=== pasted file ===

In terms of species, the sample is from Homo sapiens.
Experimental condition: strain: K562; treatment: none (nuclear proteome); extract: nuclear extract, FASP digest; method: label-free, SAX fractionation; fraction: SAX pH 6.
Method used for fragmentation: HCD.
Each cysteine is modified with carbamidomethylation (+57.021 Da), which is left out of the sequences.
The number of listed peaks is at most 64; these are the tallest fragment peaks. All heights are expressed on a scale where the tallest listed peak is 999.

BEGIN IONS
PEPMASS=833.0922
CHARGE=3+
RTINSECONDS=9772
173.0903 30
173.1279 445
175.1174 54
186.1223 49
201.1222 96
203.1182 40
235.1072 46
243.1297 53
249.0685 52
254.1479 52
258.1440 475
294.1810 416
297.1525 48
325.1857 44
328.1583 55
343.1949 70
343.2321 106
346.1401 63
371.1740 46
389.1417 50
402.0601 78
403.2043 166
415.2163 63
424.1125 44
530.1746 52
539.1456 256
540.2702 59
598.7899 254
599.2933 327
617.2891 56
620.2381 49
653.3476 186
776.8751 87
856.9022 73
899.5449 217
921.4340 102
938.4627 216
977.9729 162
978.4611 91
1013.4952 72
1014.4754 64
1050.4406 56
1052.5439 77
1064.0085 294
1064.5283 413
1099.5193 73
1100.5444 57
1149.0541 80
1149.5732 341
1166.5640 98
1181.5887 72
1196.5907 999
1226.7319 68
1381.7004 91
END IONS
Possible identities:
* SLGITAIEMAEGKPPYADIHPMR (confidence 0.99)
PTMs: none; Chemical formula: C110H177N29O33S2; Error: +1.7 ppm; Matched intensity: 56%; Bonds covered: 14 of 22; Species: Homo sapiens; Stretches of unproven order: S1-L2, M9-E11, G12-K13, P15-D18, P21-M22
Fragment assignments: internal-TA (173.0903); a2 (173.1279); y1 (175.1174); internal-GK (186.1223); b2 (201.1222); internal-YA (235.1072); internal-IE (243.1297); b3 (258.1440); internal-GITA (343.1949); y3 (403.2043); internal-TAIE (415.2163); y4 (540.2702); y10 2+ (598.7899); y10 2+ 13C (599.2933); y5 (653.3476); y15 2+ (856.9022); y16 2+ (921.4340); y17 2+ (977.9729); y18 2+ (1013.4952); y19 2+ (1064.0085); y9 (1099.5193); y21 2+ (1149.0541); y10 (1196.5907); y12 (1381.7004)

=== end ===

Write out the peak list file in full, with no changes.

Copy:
In terms of species, the sample is from Homo sapiens.
Experimental condition: strain: K562; treatment: none (nuclear proteome); extract: nuclear extract, FASP digest; method: label-free, SAX fractionation; fraction: SAX pH 6.
Method used for fragmentation: HCD.
Each cysteine is modified with carbamidomethylation (+57.021 Da), which is left out of the sequences.
The number of listed peaks is at most 64; these are the tallest fragment peaks. All heights are expressed on a scale where the tallest listed peak is 999.

BEGIN IONS
PEPMASS=833.0922
CHARGE=3+
RTINSECONDS=9772
173.0903 30
173.1279 445
175.1174 54
186.1223 49
201.1222 96
203.1182 40
235.1072 46
243.1297 53
249.0685 52
254.1479 52
258.1440 475
294.1810 416
297.1525 48
325.1857 44
328.1583 55
343.1949 70
343.2321 106
346.1401 63
371.1740 46
389.1417 50
402.0601 78
403.2043 166
415.2163 63
424.1125 44
530.1746 52
539.1456 256
540.2702 59
598.7899 254
599.2933 327
617.2891 56
620.2381 49
653.3476 186
776.8751 87
856.9022 73
899.5449 217
921.4340 102
938.4627 216
977.9729 162
978.4611 91
1013.4952 72
1014.4754 64
1050.4406 56
1052.5439 77
1064.0085 294
1064.5283 413
1099.5193 73
1100.5444 57
1149.0541 80
1149.5732 341
1166.5640 98
1181.5887 72
1196.5907 999
1226.7319 68
1381.7004 91
END IONS
Possible identities:
* SLGITAIEMAEGKPPYADIHPMR (confidence 0.99)
PTMs: none; Chemical formula: C110H177N29O33S2; Error: +1.7 ppm; Matched intensity: 56%; Bonds covered: 14 of 22; Species: Homo sapiens; Stretches of unproven order: S1-L2, M9-E11, G12-K13, P15-D18, P21-M22
Fragment assignments: internal-TA (173.0903); a2 (173.1279); y1 (175.1174); internal-GK (186.1223); b2 (201.1222); internal-YA (235.1072); internal-IE (243.1297); b3 (258.1440); internal-GITA (343.1949); y3 (403.2043); internal-TAIE (415.2163); y4 (540.2702); y10 2+ (598.7899); y10 2+ 13C (599.2933); y5 (653.3476); y15 2+ (856.9022); y16 2+ (921.4340); y17 2+ (977.9729); y18 2+ (1013.4952); y19 2+ (1064.0085); y9 (1099.5193); y21 2+ (1149.0541); y10 (1196.5907); y12 (1381.7004)